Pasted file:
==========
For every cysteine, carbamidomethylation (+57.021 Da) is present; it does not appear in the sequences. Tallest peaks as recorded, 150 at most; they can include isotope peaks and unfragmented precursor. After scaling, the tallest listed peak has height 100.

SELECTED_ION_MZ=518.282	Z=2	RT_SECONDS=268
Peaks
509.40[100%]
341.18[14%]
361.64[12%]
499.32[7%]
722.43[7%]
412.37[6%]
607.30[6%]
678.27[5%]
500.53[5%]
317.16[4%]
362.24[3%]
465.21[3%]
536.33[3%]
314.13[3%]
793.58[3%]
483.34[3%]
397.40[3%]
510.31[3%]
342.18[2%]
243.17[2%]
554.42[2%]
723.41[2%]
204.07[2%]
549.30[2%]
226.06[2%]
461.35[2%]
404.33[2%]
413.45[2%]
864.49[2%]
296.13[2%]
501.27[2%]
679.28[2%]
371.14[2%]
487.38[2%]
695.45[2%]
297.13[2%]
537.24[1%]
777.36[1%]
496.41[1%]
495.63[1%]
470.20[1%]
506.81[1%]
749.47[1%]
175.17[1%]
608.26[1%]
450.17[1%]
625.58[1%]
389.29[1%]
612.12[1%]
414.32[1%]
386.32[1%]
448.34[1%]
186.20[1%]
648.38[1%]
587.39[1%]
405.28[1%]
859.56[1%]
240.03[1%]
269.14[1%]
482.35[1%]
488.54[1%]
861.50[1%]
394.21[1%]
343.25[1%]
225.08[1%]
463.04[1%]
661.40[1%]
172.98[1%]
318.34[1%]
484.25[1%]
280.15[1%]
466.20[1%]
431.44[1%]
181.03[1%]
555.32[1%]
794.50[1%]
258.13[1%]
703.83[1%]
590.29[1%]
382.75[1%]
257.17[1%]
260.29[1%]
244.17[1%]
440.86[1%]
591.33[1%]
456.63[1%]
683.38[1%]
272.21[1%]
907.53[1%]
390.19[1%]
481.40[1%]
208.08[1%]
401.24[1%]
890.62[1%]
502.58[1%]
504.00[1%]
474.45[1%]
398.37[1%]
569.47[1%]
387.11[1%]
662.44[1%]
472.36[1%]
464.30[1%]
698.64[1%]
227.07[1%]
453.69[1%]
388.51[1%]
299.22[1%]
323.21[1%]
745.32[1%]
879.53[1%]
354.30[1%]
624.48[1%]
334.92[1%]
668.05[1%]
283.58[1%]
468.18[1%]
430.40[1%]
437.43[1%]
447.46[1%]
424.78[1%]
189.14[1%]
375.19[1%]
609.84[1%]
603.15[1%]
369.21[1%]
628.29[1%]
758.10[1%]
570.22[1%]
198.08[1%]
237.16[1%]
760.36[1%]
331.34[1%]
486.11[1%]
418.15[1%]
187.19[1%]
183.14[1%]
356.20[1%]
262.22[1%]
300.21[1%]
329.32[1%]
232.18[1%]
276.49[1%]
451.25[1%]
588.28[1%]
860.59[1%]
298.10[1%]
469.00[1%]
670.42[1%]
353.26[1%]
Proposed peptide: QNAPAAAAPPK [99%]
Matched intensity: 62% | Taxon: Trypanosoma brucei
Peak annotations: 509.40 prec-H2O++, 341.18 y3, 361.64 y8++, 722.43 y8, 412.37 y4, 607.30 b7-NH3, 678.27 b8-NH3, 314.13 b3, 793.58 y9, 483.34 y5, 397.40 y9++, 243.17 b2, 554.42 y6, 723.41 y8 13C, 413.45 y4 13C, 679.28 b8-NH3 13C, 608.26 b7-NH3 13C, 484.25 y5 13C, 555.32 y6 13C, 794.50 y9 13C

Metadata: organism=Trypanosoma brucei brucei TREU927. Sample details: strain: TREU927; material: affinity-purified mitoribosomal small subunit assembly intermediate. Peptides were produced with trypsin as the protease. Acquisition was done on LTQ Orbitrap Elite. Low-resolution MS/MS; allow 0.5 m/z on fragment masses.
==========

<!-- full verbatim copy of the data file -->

For every cysteine, carbamidomethylation (+57.021 Da) is present; it does not appear in the sequences. Tallest peaks as recorded, 150 at most; they can include isotope peaks and unfragmented precursor. After scaling, the tallest listed peak has height 100.

SELECTED_ION_MZ=518.282	Z=2	RT_SECONDS=268
Peaks
509.40[100%]
341.18[14%]
361.64[12%]
499.32[7%]
722.43[7%]
412.37[6%]
607.30[6%]
678.27[5%]
500.53[5%]
317.16[4%]
362.24[3%]
465.21[3%]
536.33[3%]
314.13[3%]
793.58[3%]
483.34[3%]
397.40[3%]
510.31[3%]
342.18[2%]
243.17[2%]
554.42[2%]
723.41[2%]
204.07[2%]
549.30[2%]
226.06[2%]
461.35[2%]
404.33[2%]
413.45[2%]
864.49[2%]
296.13[2%]
501.27[2%]
679.28[2%]
371.14[2%]
487.38[2%]
695.45[2%]
297.13[2%]
537.24[1%]
777.36[1%]
496.41[1%]
495.63[1%]
470.20[1%]
506.81[1%]
749.47[1%]
175.17[1%]
608.26[1%]
450.17[1%]
625.58[1%]
389.29[1%]
612.12[1%]
414.32[1%]
386.32[1%]
448.34[1%]
186.20[1%]
648.38[1%]
587.39[1%]
405.28[1%]
859.56[1%]
240.03[1%]
269.14[1%]
482.35[1%]
488.54[1%]
861.50[1%]
394.21[1%]
343.25[1%]
225.08[1%]
463.04[1%]
661.40[1%]
172.98[1%]
318.34[1%]
484.25[1%]
280.15[1%]
466.20[1%]
431.44[1%]
181.03[1%]
555.32[1%]
794.50[1%]
258.13[1%]
703.83[1%]
590.29[1%]
382.75[1%]
257.17[1%]
260.29[1%]
244.17[1%]
440.86[1%]
591.33[1%]
456.63[1%]
683.38[1%]
272.21[1%]
907.53[1%]
390.19[1%]
481.40[1%]
208.08[1%]
401.24[1%]
890.62[1%]
502.58[1%]
504.00[1%]
474.45[1%]
398.37[1%]
569.47[1%]
387.11[1%]
662.44[1%]
472.36[1%]
464.30[1%]
698.64[1%]
227.07[1%]
453.69[1%]
388.51[1%]
299.22[1%]
323.21[1%]
745.32[1%]
879.53[1%]
354.30[1%]
624.48[1%]
334.92[1%]
668.05[1%]
283.58[1%]
468.18[1%]
430.40[1%]
437.43[1%]
447.46[1%]
424.78[1%]
189.14[1%]
375.19[1%]
609.84[1%]
603.15[1%]
369.21[1%]
628.29[1%]
758.10[1%]
570.22[1%]
198.08[1%]
237.16[1%]
760.36[1%]
331.34[1%]
486.11[1%]
418.15[1%]
187.19[1%]
183.14[1%]
356.20[1%]
262.22[1%]
300.21[1%]
329.32[1%]
232.18[1%]
276.49[1%]
451.25[1%]
588.28[1%]
860.59[1%]
298.10[1%]
469.00[1%]
670.42[1%]
353.26[1%]
Proposed peptide: QNAPAAAAPPK [99%]
Matched intensity: 62% | Taxon: Trypanosoma brucei
Peak annotations: 509.40 prec-H2O++, 341.18 y3, 361.64 y8++, 722.43 y8, 412.37 y4, 607.30 b7-NH3, 678.27 b8-NH3, 314.13 b3, 793.58 y9, 483.34 y5, 397.40 y9++, 243.17 b2, 554.42 y6, 723.41 y8 13C, 413.45 y4 13C, 679.28 b8-NH3 13C, 608.26 b7-NH3 13C, 484.25 y5 13C, 555.32 y6 13C, 794.50 y9 13C

Metadata: organism=Trypanosoma brucei brucei TREU927. Sample details: strain: TREU927; material: affinity-purified mitoribosomal small subunit assembly intermediate. Peptides were produced with trypsin as the protease. Acquisition was done on LTQ Orbitrap Elite. Low-resolution MS/MS; allow 0.5 m/z on fragment masses.